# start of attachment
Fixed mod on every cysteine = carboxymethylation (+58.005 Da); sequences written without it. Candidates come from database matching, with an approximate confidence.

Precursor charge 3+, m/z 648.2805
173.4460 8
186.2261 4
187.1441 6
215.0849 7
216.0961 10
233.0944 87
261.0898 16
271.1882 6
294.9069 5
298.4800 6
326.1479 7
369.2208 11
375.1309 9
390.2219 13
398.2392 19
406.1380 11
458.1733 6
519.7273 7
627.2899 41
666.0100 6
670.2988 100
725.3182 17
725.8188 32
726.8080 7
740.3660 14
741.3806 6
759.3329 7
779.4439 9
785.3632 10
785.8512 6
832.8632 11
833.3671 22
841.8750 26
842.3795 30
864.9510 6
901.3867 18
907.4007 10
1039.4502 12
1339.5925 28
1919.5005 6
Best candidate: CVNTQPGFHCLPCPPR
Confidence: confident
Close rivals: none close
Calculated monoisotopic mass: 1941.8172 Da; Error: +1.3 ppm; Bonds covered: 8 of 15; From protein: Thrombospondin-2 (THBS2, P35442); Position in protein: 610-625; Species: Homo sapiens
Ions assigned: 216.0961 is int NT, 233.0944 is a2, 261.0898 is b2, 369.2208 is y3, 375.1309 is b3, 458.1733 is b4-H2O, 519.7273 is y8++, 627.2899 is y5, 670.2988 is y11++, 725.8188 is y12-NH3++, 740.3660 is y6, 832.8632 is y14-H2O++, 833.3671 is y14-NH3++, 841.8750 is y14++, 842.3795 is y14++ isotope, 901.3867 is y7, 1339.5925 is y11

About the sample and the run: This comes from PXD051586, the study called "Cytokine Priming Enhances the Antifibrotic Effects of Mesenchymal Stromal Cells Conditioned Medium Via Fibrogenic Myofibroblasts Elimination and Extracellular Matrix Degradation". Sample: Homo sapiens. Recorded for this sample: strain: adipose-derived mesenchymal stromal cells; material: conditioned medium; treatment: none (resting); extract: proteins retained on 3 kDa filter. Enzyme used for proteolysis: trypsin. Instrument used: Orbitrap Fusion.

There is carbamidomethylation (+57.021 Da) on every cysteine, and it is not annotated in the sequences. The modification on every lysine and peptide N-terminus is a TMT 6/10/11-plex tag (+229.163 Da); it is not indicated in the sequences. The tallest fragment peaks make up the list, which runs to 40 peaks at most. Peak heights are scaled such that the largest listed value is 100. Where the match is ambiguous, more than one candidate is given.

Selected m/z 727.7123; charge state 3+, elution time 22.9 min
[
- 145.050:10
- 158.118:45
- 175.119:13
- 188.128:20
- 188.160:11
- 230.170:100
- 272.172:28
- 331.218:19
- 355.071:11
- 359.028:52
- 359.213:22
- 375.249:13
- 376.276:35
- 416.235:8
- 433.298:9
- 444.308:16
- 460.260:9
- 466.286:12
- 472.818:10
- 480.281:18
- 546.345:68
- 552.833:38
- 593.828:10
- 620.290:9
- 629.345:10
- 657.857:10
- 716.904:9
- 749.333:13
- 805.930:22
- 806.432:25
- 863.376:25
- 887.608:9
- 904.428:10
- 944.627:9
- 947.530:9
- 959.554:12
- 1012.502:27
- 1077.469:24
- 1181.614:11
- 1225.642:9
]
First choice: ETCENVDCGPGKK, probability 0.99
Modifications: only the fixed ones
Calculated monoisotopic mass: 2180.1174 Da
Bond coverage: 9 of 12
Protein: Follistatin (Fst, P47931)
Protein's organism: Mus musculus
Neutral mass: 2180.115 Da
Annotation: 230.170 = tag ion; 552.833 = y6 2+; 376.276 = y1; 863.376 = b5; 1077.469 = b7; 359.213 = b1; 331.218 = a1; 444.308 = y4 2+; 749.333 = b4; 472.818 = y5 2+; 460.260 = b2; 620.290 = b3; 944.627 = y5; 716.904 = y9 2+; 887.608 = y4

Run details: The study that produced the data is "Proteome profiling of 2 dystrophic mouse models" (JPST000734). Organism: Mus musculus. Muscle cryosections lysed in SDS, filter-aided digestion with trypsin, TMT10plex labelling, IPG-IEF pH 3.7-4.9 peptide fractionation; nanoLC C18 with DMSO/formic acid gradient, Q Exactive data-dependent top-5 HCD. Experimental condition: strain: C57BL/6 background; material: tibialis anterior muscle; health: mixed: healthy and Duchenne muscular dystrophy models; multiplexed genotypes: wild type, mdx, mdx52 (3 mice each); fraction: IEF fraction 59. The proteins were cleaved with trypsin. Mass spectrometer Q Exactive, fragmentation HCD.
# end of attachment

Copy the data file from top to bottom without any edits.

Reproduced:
Fixed mod on every cysteine = carboxymethylation (+58.005 Da); sequences written without it. Candidates come from database matching, with an approximate confidence.

Precursor charge 3+, m/z 648.2805
173.4460 8
186.2261 4
187.1441 6
215.0849 7
216.0961 10
233.0944 87
261.0898 16
271.1882 6
294.9069 5
298.4800 6
326.1479 7
369.2208 11
375.1309 9
390.2219 13
398.2392 19
406.1380 11
458.1733 6
519.7273 7
627.2899 41
666.0100 6
670.2988 100
725.3182 17
725.8188 32
726.8080 7
740.3660 14
741.3806 6
759.3329 7
779.4439 9
785.3632 10
785.8512 6
832.8632 11
833.3671 22
841.8750 26
842.3795 30
864.9510 6
901.3867 18
907.4007 10
1039.4502 12
1339.5925 28
1919.5005 6
Best candidate: CVNTQPGFHCLPCPPR
Confidence: confident
Close rivals: none close
Calculated monoisotopic mass: 1941.8172 Da; Error: +1.3 ppm; Bonds covered: 8 of 15; From protein: Thrombospondin-2 (THBS2, P35442); Position in protein: 610-625; Species: Homo sapiens
Ions assigned: 216.0961 is int NT, 233.0944 is a2, 261.0898 is b2, 369.2208 is y3, 375.1309 is b3, 458.1733 is b4-H2O, 519.7273 is y8++, 627.2899 is y5, 670.2988 is y11++, 725.8188 is y12-NH3++, 740.3660 is y6, 832.8632 is y14-H2O++, 833.3671 is y14-NH3++, 841.8750 is y14++, 842.3795 is y14++ isotope, 901.3867 is y7, 1339.5925 is y11

About the sample and the run: This comes from PXD051586, the study called "Cytokine Priming Enhances the Antifibrotic Effects of Mesenchymal Stromal Cells Conditioned Medium Via Fibrogenic Myofibroblasts Elimination and Extracellular Matrix Degradation". Sample: Homo sapiens. Recorded for this sample: strain: adipose-derived mesenchymal stromal cells; material: conditioned medium; treatment: none (resting); extract: proteins retained on 3 kDa filter. Enzyme used for proteolysis: trypsin. Instrument used: Orbitrap Fusion.

There is carbamidomethylation (+57.021 Da) on every cysteine, and it is not annotated in the sequences. The modification on every lysine and peptide N-terminus is a TMT 6/10/11-plex tag (+229.163 Da); it is not indicated in the sequences. The tallest fragment peaks make up the list, which runs to 40 peaks at most. Peak heights are scaled such that the largest listed value is 100. Where the match is ambiguous, more than one candidate is given.

Selected m/z 727.7123; charge state 3+, elution time 22.9 min
[
- 145.050:10
- 158.118:45
- 175.119:13
- 188.128:20
- 188.160:11
- 230.170:100
- 272.172:28
- 331.218:19
- 355.071:11
- 359.028:52
- 359.213:22
- 375.249:13
- 376.276:35
- 416.235:8
- 433.298:9
- 444.308:16
- 460.260:9
- 466.286:12
- 472.818:10
- 480.281:18
- 546.345:68
- 552.833:38
- 593.828:10
- 620.290:9
- 629.345:10
- 657.857:10
- 716.904:9
- 749.333:13
- 805.930:22
- 806.432:25
- 863.376:25
- 887.608:9
- 904.428:10
- 944.627:9
- 947.530:9
- 959.554:12
- 1012.502:27
- 1077.469:24
- 1181.614:11
- 1225.642:9
]
First choice: ETCENVDCGPGKK, probability 0.99
Modifications: only the fixed ones
Calculated monoisotopic mass: 2180.1174 Da
Bond coverage: 9 of 12
Protein: Follistatin (Fst, P47931)
Protein's organism: Mus musculus
Neutral mass: 2180.115 Da
Annotation: 230.170 = tag ion; 552.833 = y6 2+; 376.276 = y1; 863.376 = b5; 1077.469 = b7; 359.213 = b1; 331.218 = a1; 444.308 = y4 2+; 749.333 = b4; 472.818 = y5 2+; 460.260 = b2; 620.290 = b3; 944.627 = y5; 716.904 = y9 2+; 887.608 = y4

Run details: The study that produced the data is "Proteome profiling of 2 dystrophic mouse models" (JPST000734). Organism: Mus musculus. Muscle cryosections lysed in SDS, filter-aided digestion with trypsin, TMT10plex labelling, IPG-IEF pH 3.7-4.9 peptide fractionation; nanoLC C18 with DMSO/formic acid gradient, Q Exactive data-dependent top-5 HCD. Experimental condition: strain: C57BL/6 background; material: tibialis anterior muscle; health: mixed: healthy and Duchenne muscular dystrophy models; multiplexed genotypes: wild type, mdx, mdx52 (3 mice each); fraction: IEF fraction 59. The proteins were cleaved with trypsin. Mass spectrometer Q Exactive, fragmentation HCD.